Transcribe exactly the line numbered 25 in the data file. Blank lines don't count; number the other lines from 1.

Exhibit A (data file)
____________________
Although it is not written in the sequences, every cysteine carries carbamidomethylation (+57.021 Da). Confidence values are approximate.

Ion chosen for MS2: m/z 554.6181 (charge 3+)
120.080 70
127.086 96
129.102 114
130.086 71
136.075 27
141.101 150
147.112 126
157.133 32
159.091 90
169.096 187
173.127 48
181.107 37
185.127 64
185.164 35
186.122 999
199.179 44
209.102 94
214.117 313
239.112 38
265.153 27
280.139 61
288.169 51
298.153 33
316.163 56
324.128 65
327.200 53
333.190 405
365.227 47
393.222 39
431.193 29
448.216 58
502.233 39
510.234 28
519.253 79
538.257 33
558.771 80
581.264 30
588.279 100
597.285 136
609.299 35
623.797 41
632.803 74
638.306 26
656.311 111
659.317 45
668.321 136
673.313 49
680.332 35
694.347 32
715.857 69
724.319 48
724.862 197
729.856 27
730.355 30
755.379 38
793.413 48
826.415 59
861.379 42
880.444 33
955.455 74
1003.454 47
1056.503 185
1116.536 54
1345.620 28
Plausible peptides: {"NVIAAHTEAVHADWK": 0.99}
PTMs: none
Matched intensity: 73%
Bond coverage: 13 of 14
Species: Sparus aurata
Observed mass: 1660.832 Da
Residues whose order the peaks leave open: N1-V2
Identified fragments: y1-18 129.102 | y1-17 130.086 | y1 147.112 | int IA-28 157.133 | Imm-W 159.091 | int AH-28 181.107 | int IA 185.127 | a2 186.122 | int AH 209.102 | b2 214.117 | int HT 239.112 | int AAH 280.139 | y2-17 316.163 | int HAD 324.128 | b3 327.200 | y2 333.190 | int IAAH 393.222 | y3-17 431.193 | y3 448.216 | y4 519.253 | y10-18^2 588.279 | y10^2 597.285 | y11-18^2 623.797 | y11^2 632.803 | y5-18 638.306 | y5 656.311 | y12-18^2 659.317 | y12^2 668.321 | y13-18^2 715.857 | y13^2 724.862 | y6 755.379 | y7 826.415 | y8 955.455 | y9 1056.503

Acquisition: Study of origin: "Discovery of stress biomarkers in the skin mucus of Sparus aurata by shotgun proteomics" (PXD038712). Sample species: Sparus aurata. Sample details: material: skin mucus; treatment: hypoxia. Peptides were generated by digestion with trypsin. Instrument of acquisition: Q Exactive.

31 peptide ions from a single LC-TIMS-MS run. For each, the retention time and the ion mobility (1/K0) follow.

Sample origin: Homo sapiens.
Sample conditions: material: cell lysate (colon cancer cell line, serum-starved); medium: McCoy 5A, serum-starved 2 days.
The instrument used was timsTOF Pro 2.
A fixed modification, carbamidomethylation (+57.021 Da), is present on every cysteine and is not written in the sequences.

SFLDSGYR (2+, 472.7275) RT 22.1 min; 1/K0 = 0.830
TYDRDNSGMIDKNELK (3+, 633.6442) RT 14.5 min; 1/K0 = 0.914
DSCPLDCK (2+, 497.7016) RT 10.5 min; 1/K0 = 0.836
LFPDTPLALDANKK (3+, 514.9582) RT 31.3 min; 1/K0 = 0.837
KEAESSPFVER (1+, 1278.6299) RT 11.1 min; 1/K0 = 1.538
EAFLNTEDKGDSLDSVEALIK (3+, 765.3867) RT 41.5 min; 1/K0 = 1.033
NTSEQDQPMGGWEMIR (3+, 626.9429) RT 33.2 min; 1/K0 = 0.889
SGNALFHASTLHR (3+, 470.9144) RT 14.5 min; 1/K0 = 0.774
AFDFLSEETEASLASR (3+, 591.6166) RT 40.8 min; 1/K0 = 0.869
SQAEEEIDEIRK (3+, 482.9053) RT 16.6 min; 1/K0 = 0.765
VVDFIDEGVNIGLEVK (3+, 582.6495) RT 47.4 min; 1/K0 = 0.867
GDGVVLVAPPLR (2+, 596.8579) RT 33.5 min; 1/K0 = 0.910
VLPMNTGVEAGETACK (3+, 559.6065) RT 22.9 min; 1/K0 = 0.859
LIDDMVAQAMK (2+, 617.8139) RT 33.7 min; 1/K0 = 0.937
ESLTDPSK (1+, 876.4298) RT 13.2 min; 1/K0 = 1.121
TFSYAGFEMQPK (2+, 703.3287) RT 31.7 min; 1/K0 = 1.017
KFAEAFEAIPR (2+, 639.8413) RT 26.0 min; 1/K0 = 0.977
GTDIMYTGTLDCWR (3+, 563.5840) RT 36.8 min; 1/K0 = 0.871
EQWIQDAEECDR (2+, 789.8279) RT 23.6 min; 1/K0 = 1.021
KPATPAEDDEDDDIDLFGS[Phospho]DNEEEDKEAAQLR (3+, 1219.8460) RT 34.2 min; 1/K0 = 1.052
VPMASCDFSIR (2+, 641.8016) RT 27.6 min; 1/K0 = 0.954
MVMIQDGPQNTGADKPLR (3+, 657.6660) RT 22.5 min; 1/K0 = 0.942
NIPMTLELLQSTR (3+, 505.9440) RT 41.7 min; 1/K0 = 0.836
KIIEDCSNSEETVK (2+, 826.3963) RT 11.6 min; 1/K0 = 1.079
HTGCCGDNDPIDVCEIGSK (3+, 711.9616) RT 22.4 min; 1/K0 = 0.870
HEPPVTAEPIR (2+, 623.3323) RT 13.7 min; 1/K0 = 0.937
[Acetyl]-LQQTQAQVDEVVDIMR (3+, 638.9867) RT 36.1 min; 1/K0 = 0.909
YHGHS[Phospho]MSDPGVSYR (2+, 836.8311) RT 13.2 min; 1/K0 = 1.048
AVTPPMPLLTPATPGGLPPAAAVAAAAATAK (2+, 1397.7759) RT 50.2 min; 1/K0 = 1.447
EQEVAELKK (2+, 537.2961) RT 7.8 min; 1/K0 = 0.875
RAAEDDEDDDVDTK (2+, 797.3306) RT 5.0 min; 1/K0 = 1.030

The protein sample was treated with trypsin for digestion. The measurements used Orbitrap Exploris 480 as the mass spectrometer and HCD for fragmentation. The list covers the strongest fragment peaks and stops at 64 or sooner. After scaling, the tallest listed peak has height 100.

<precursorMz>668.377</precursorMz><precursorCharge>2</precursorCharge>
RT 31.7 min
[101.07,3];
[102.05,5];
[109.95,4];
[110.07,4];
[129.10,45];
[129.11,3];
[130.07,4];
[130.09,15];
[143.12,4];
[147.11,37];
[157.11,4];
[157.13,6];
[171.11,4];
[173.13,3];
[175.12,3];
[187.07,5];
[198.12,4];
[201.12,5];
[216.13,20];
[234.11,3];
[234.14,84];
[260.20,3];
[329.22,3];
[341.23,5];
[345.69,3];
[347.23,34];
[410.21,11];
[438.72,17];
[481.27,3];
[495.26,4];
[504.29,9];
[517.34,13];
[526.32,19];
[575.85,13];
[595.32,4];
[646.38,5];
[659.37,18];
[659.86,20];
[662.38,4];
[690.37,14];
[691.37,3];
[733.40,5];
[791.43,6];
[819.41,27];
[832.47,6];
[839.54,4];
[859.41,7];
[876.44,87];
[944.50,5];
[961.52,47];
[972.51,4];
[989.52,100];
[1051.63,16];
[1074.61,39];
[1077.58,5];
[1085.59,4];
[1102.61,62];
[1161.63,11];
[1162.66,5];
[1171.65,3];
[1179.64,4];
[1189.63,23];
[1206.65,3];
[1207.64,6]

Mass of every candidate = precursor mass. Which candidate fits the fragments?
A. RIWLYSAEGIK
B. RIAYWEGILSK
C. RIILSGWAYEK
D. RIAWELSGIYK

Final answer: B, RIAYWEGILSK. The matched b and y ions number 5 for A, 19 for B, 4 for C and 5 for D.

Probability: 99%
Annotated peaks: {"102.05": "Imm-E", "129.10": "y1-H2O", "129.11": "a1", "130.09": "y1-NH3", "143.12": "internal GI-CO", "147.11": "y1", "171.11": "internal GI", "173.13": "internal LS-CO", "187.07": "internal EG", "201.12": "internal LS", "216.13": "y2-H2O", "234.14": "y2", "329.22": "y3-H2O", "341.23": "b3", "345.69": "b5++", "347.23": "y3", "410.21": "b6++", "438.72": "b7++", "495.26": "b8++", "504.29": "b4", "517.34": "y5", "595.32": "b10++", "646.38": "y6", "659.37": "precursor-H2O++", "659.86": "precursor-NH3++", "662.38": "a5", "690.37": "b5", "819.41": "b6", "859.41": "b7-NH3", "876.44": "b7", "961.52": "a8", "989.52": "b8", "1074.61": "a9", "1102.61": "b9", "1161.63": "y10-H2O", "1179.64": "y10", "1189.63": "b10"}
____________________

298.153 33